It aims to achieve real GDP (gross domestic product) growth of 3 percent in 2002, increasing this to 5 percent in 2004. The target for inflation is about 3 percent with the external current account deficit narrowing to 1 percent of GDP by 2004. The growth projections are based on investment increasing significantly over the period, from 10 percent of GDP in 2001 to 15 percent.
Fiscal policy is being tightened to improve the government’s financial position. Last year’s “secure budget” is being followed by a “stabilization budget.” All domestic and external debts are to be eliminated and government spending more tightly controlled. Collection of revenue is being improved by strengthening the tax and customs administrations, and by stepping up the fight against fraud and tax evasion.

Côte d’Ivoire was declared eligible for external debt relief under the IMF-World Bank Heavily Indebted Poor Countries (HIPC) Initiative in 1998, but the program was suspended because of the political crisis. The government will seek a rescheduling of all eligible debt from international creditors as soon as the country reaches the decision point under the enhanced HIPC Initiative, which according to the IMF could be in September.
The government is taking steps to withdraw from direct involvement in business–several major privatizations, including the oil refinery, are on the agenda (see article above)–and to create an environment in which private enterprise can flourish. The door is wide open to foreign investors.

“I am not a businessman and I have no intention of interfering with business," says President Gbagbo. “All I am concerned with is to allow businesses to become prosperous so they can create employment for the population.”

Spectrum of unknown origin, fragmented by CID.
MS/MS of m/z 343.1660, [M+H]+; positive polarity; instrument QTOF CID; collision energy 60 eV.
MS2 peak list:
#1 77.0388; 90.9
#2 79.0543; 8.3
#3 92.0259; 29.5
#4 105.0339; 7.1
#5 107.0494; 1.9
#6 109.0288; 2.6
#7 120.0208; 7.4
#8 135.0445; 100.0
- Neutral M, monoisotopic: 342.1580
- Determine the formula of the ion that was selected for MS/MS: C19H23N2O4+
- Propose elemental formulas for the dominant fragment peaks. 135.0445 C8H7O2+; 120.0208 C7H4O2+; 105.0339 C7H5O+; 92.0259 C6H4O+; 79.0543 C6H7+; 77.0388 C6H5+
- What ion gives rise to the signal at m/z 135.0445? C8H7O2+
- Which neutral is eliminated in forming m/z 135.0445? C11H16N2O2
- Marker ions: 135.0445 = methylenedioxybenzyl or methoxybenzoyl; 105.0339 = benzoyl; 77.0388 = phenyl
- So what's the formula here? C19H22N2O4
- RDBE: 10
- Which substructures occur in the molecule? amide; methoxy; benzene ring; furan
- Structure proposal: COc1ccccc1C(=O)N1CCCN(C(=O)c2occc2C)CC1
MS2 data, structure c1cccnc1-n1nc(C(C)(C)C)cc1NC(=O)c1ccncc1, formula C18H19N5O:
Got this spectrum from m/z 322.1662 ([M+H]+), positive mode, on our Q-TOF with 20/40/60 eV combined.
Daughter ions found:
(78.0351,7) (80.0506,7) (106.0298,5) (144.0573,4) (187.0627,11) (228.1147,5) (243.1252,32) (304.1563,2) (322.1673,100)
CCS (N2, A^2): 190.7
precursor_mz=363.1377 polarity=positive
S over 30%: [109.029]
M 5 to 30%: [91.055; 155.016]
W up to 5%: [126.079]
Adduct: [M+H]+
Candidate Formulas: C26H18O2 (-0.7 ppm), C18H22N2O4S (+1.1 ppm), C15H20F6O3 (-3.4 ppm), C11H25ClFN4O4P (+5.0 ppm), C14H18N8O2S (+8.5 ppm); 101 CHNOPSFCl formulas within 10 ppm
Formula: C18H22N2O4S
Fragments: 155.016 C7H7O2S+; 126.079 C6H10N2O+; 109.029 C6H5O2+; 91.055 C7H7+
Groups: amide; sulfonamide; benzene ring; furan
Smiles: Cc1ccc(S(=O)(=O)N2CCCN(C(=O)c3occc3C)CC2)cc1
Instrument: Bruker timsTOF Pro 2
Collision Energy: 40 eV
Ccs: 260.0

He adds, “It is in our interest to have private investors come here. It will help us create employment and thus redistribute incomes. For the investor that has an interest in Africa, there is no better place than Côte d’Ivoire. He who wants to invest and reach all of West Africa will find the ideal place through our country.”
The President wants to see industry play an increasing role in the economy and diversification of exports to reduce dependency on cocoa and coffee.

“Côte d’Ivoire has been famous for its exports of primary agricultural products," he says. "Now we need to reach a new phase, the phase of industrialization, of external trade and services. We need to become a modern economy. When I leave office, I would like exports of industrial products to be exceeding exports of agricultural crops in the trade balance.”
Reserves of natural gas and excess electricity generating capacity mean that Côte d'Ivoire could become a significant regional energy supplier.

High on the government’s agenda is the fight against poverty. A poverty reduction strategy paper (PRSP) is due to be finalized this month, which will focus on education, health, security and basic infrastructure.
Mr. Bouabré says: “Many years ago, the authorities in Côte d’Ivoire didn’t want anyone to mention poverty. But poverty is here and with us everyday. It is our mission to find a solution to this problem.”
A keystone in re-establishing socio-political stability was a national reconciliation conference last year, which successfully promoted dialogue between the main political parties. The government is also committed to decentralization and reform of the civil service.